Buying a computer can be a lengthy process involving many complex decisions, but none come with quite as much associated technical jargon as figuring out the best CPU.
And so before you even know it, you're drowning in talk of cores and clock speeds, socket types and memory controllers, power consumption, caches and more.
While you'll need to consider at least some of these issues, there's an easier way to approach your purchasing problems. And that's to ignore the fine detail, just for the moment, and focus first on a more fundamental question: Intel vs AMD, which processors are the best for you?
You'll probably find that answering this is much more straightforward. And once you've made your choice, many other decisions about your new PC will fall into place, saving you plenty of time.


Click here to find our more about IntelIntel (Integrated Electronics Corporation) is the world's largest CPU manufacturer. It was founded in 1968 and is based in Santa Clara, California (US). Intel is the creator of the x86 CPU architecture which is now used in the majority of PCs (and since 2006 Macs as well). Intel's domination in the x86 CPU market led to charges of antitrust violations in US, EU, Japan and South Korea over the years.


Click here to find out more about AMDAMD (Advanced Micro Devices) was founded in 1969 and is based in Sunnyvale, California (US). It is the second largest supplier of x86 architecture CPUs and, after a merger with ATI in 2006, the third largest manufacturer of GPUs (after Intel and nVidia). It is considered the underdog of the CPU market due to revenue and market share several times smaller than Intel's (19% in 2009 Q4 vs Intel's 80%).
Intel vs AMD: which is best?

We've looked at the two product ranges, then - but which is best? It all depends on what you're looking for.

If price is key, then the AMD Athlon II X2 255 makes an excellent choice. It's available for under £40 as we write, and has more than enough power to handle basic PC tasks.
If you've a little more money and need extra performance from your CPU, then AMD's best mid-range offering is perhaps the Phenom II X4 965, some 35% faster than the Athlon II X2 255, and yours from around £100.
Intel's LGA1156-based Core i3-560 is a similar performer and available for the same price, though. And the new LGA1155-based Core i3-2100 goes further still, delivering perhaps 10% more speed for under £100, so that would probably be our preferred choice here (depending on your motherboard requirements).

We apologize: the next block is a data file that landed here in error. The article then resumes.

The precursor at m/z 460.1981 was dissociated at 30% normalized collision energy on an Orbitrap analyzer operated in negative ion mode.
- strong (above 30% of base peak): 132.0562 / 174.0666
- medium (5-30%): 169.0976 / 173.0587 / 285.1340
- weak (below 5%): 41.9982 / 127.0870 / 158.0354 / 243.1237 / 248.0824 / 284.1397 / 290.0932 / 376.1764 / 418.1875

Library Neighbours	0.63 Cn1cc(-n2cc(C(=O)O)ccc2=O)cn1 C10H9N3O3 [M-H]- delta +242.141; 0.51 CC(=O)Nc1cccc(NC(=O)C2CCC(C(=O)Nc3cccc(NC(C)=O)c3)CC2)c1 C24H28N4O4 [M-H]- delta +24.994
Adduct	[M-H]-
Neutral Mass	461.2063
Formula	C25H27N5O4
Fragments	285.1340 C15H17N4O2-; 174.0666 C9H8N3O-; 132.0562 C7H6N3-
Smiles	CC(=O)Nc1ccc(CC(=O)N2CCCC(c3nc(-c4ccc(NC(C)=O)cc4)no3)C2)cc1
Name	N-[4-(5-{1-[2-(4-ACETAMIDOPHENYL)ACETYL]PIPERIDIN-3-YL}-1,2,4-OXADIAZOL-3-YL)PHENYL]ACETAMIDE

And if performance matters more than anything else, then right now there's no substitute for the LGA1155-based Core i7-2600K . It's perhaps twice the speed of the AMD Athlon II X2 255, yet is relatively affordable (in Intel terms at least) at around £240.
If you don't have to buy your CPU until the summer, though, it may be worth waiting. AMD's Bulldozer promises performance very similar to the high-end Intel chips, and experience tells us they're likely to be significantly cheaper - so postponing your PC for a month or two could save you a noticeable amount of cash.
Intel vs AMD: Intel CPUs
If you're after performance above else (and you've plenty of money) then Intel processors are the way to go. At least, in general - there are several different families available and you need to be careful which you choose.
Intel Core 2 CPUs are still available, for instance, but they've been around for a long time, no longer represent a good deal and unless you're working with an old motherboard, are probably best avoided.
Instead you'll be considering a Core i3, Core i5 or Core i7 processor, which will deliver budget, mid-range or high-end performance, respectively. Except, of course, it's not quite as simple as that, because these CPUs now come in two main flavours.